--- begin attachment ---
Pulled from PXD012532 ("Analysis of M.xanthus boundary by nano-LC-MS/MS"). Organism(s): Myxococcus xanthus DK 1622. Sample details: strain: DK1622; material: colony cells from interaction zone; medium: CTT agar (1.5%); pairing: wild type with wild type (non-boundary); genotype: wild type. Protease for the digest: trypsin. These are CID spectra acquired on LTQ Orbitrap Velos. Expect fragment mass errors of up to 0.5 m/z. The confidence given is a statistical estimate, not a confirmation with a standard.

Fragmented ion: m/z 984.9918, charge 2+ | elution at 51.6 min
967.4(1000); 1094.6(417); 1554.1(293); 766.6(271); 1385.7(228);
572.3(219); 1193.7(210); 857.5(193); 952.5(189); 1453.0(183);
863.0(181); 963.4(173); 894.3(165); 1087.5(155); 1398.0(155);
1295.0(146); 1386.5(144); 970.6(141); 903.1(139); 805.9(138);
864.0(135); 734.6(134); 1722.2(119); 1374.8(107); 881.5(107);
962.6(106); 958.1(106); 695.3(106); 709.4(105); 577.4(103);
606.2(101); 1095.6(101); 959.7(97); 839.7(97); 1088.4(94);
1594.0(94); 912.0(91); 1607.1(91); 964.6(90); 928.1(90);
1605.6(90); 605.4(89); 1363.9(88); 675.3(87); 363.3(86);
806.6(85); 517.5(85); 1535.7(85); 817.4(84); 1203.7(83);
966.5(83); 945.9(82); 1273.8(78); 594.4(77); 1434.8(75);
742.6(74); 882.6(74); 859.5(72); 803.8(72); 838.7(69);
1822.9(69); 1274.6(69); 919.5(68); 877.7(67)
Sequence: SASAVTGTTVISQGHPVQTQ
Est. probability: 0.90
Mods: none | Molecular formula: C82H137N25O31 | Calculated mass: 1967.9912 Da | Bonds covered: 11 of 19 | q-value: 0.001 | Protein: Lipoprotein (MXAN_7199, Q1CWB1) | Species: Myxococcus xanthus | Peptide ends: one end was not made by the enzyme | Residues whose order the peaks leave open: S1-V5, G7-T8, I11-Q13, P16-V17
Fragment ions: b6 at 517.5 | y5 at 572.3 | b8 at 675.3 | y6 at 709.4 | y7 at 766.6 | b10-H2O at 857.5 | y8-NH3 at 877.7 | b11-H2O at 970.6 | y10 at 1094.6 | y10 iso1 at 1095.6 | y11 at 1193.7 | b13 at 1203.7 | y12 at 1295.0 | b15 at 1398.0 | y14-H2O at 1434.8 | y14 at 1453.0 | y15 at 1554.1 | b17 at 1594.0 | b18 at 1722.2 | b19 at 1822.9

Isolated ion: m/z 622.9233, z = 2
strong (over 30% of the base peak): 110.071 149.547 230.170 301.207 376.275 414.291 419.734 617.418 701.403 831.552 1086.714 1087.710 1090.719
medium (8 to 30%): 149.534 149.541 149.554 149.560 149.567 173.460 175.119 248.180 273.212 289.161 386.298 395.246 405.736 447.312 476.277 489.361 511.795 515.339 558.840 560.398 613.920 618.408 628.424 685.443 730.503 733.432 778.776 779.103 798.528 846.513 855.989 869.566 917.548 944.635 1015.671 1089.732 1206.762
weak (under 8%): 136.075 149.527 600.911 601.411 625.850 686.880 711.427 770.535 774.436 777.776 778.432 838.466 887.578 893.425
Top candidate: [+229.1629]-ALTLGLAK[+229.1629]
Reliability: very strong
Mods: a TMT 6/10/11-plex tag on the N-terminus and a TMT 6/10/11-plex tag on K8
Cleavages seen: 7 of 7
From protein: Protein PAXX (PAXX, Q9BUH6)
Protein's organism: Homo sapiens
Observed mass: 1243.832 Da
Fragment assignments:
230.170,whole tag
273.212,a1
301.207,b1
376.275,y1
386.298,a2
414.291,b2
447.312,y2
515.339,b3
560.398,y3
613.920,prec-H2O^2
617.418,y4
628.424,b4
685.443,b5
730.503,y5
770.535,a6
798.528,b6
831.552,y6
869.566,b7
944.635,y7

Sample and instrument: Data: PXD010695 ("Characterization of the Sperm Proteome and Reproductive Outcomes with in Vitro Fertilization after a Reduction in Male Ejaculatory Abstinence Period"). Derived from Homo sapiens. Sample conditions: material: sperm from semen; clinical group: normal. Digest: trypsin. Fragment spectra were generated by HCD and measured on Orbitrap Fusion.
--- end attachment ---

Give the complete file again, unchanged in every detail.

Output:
Pulled from PXD012532 ("Analysis of M.xanthus boundary by nano-LC-MS/MS"). Organism(s): Myxococcus xanthus DK 1622. Sample details: strain: DK1622; material: colony cells from interaction zone; medium: CTT agar (1.5%); pairing: wild type with wild type (non-boundary); genotype: wild type. Protease for the digest: trypsin. These are CID spectra acquired on LTQ Orbitrap Velos. Expect fragment mass errors of up to 0.5 m/z. The confidence given is a statistical estimate, not a confirmation with a standard.

Fragmented ion: m/z 984.9918, charge 2+ | elution at 51.6 min
967.4(1000); 1094.6(417); 1554.1(293); 766.6(271); 1385.7(228);
572.3(219); 1193.7(210); 857.5(193); 952.5(189); 1453.0(183);
863.0(181); 963.4(173); 894.3(165); 1087.5(155); 1398.0(155);
1295.0(146); 1386.5(144); 970.6(141); 903.1(139); 805.9(138);
864.0(135); 734.6(134); 1722.2(119); 1374.8(107); 881.5(107);
962.6(106); 958.1(106); 695.3(106); 709.4(105); 577.4(103);
606.2(101); 1095.6(101); 959.7(97); 839.7(97); 1088.4(94);
1594.0(94); 912.0(91); 1607.1(91); 964.6(90); 928.1(90);
1605.6(90); 605.4(89); 1363.9(88); 675.3(87); 363.3(86);
806.6(85); 517.5(85); 1535.7(85); 817.4(84); 1203.7(83);
966.5(83); 945.9(82); 1273.8(78); 594.4(77); 1434.8(75);
742.6(74); 882.6(74); 859.5(72); 803.8(72); 838.7(69);
1822.9(69); 1274.6(69); 919.5(68); 877.7(67)
Sequence: SASAVTGTTVISQGHPVQTQ
Est. probability: 0.90
Mods: none | Molecular formula: C82H137N25O31 | Calculated mass: 1967.9912 Da | Bonds covered: 11 of 19 | q-value: 0.001 | Protein: Lipoprotein (MXAN_7199, Q1CWB1) | Species: Myxococcus xanthus | Peptide ends: one end was not made by the enzyme | Residues whose order the peaks leave open: S1-V5, G7-T8, I11-Q13, P16-V17
Fragment ions: b6 at 517.5 | y5 at 572.3 | b8 at 675.3 | y6 at 709.4 | y7 at 766.6 | b10-H2O at 857.5 | y8-NH3 at 877.7 | b11-H2O at 970.6 | y10 at 1094.6 | y10 iso1 at 1095.6 | y11 at 1193.7 | b13 at 1203.7 | y12 at 1295.0 | b15 at 1398.0 | y14-H2O at 1434.8 | y14 at 1453.0 | y15 at 1554.1 | b17 at 1594.0 | b18 at 1722.2 | b19 at 1822.9

Isolated ion: m/z 622.9233, z = 2
strong (over 30% of the base peak): 110.071 149.547 230.170 301.207 376.275 414.291 419.734 617.418 701.403 831.552 1086.714 1087.710 1090.719
medium (8 to 30%): 149.534 149.541 149.554 149.560 149.567 173.460 175.119 248.180 273.212 289.161 386.298 395.246 405.736 447.312 476.277 489.361 511.795 515.339 558.840 560.398 613.920 618.408 628.424 685.443 730.503 733.432 778.776 779.103 798.528 846.513 855.989 869.566 917.548 944.635 1015.671 1089.732 1206.762
weak (under 8%): 136.075 149.527 600.911 601.411 625.850 686.880 711.427 770.535 774.436 777.776 778.432 838.466 887.578 893.425
Top candidate: [+229.1629]-ALTLGLAK[+229.1629]
Reliability: very strong
Mods: a TMT 6/10/11-plex tag on the N-terminus and a TMT 6/10/11-plex tag on K8
Cleavages seen: 7 of 7
From protein: Protein PAXX (PAXX, Q9BUH6)
Protein's organism: Homo sapiens
Observed mass: 1243.832 Da
Fragment assignments:
230.170,whole tag
273.212,a1
301.207,b1
376.275,y1
386.298,a2
414.291,b2
447.312,y2
515.339,b3
560.398,y3
613.920,prec-H2O^2
617.418,y4
628.424,b4
685.443,b5
730.503,y5
770.535,a6
798.528,b6
831.552,y6
869.566,b7
944.635,y7

Sample and instrument: Data: PXD010695 ("Characterization of the Sperm Proteome and Reproductive Outcomes with in Vitro Fertilization after a Reduction in Male Ejaculatory Abstinence Period"). Derived from Homo sapiens. Sample conditions: material: sperm from semen; clinical group: normal. Digest: trypsin. Fragment spectra were generated by HCD and measured on Orbitrap Fusion.